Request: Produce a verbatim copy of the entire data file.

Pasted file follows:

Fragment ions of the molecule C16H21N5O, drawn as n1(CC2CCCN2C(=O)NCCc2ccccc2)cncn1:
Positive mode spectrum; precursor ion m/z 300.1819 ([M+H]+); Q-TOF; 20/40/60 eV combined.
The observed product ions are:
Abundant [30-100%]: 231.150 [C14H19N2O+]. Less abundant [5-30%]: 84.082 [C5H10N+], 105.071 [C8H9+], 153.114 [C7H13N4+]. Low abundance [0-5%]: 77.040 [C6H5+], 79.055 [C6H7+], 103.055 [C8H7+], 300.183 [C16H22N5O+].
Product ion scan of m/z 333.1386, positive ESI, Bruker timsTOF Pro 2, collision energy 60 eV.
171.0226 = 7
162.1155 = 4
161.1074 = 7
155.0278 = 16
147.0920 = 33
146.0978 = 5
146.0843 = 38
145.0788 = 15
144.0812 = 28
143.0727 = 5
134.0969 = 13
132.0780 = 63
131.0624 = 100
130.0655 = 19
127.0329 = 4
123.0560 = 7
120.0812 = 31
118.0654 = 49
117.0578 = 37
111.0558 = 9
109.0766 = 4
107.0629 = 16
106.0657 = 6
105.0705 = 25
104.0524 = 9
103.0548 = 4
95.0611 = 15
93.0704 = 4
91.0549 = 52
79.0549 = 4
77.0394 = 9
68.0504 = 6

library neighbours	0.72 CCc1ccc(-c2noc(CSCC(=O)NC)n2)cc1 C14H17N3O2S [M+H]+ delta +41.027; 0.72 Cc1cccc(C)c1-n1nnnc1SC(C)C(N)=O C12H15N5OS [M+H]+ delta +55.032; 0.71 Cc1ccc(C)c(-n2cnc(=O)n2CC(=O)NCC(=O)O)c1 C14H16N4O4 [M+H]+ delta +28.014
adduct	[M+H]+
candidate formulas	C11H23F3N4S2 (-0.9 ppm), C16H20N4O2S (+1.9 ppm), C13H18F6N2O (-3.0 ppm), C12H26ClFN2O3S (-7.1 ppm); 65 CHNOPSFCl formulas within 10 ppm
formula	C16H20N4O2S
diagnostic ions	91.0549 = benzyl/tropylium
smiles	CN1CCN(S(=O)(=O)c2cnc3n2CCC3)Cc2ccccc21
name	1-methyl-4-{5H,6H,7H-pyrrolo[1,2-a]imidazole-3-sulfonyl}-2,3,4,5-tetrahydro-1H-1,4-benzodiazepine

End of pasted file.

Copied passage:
Fragment ions of the molecule C16H21N5O, drawn as n1(CC2CCCN2C(=O)NCCc2ccccc2)cncn1:
Positive mode spectrum; precursor ion m/z 300.1819 ([M+H]+); Q-TOF; 20/40/60 eV combined.
The observed product ions are:
Abundant [30-100%]: 231.150 [C14H19N2O+]. Less abundant [5-30%]: 84.082 [C5H10N+], 105.071 [C8H9+], 153.114 [C7H13N4+]. Low abundance [0-5%]: 77.040 [C6H5+], 79.055 [C6H7+], 103.055 [C8H7+], 300.183 [C16H22N5O+].
Product ion scan of m/z 333.1386, positive ESI, Bruker timsTOF Pro 2, collision energy 60 eV.
171.0226 = 7
162.1155 = 4
161.1074 = 7
155.0278 = 16
147.0920 = 33
146.0978 = 5
146.0843 = 38
145.0788 = 15
144.0812 = 28
143.0727 = 5
134.0969 = 13
132.0780 = 63
131.0624 = 100
130.0655 = 19
127.0329 = 4
123.0560 = 7
120.0812 = 31
118.0654 = 49
117.0578 = 37
111.0558 = 9
109.0766 = 4
107.0629 = 16
106.0657 = 6
105.0705 = 25
104.0524 = 9
103.0548 = 4
95.0611 = 15
93.0704 = 4
91.0549 = 52
79.0549 = 4
77.0394 = 9
68.0504 = 6

library neighbours	0.72 CCc1ccc(-c2noc(CSCC(=O)NC)n2)cc1 C14H17N3O2S [M+H]+ delta +41.027; 0.72 Cc1cccc(C)c1-n1nnnc1SC(C)C(N)=O C12H15N5OS [M+H]+ delta +55.032; 0.71 Cc1ccc(C)c(-n2cnc(=O)n2CC(=O)NCC(=O)O)c1 C14H16N4O4 [M+H]+ delta +28.014
adduct	[M+H]+
candidate formulas	C11H23F3N4S2 (-0.9 ppm), C16H20N4O2S (+1.9 ppm), C13H18F6N2O (-3.0 ppm), C12H26ClFN2O3S (-7.1 ppm); 65 CHNOPSFCl formulas within 10 ppm
formula	C16H20N4O2S
diagnostic ions	91.0549 = benzyl/tropylium
smiles	CN1CCN(S(=O)(=O)c2cnc3n2CCC3)Cc2ccccc21
name	1-methyl-4-{5H,6H,7H-pyrrolo[1,2-a]imidazole-3-sulfonyl}-2,3,4,5-tetrahydro-1H-1,4-benzodiazepine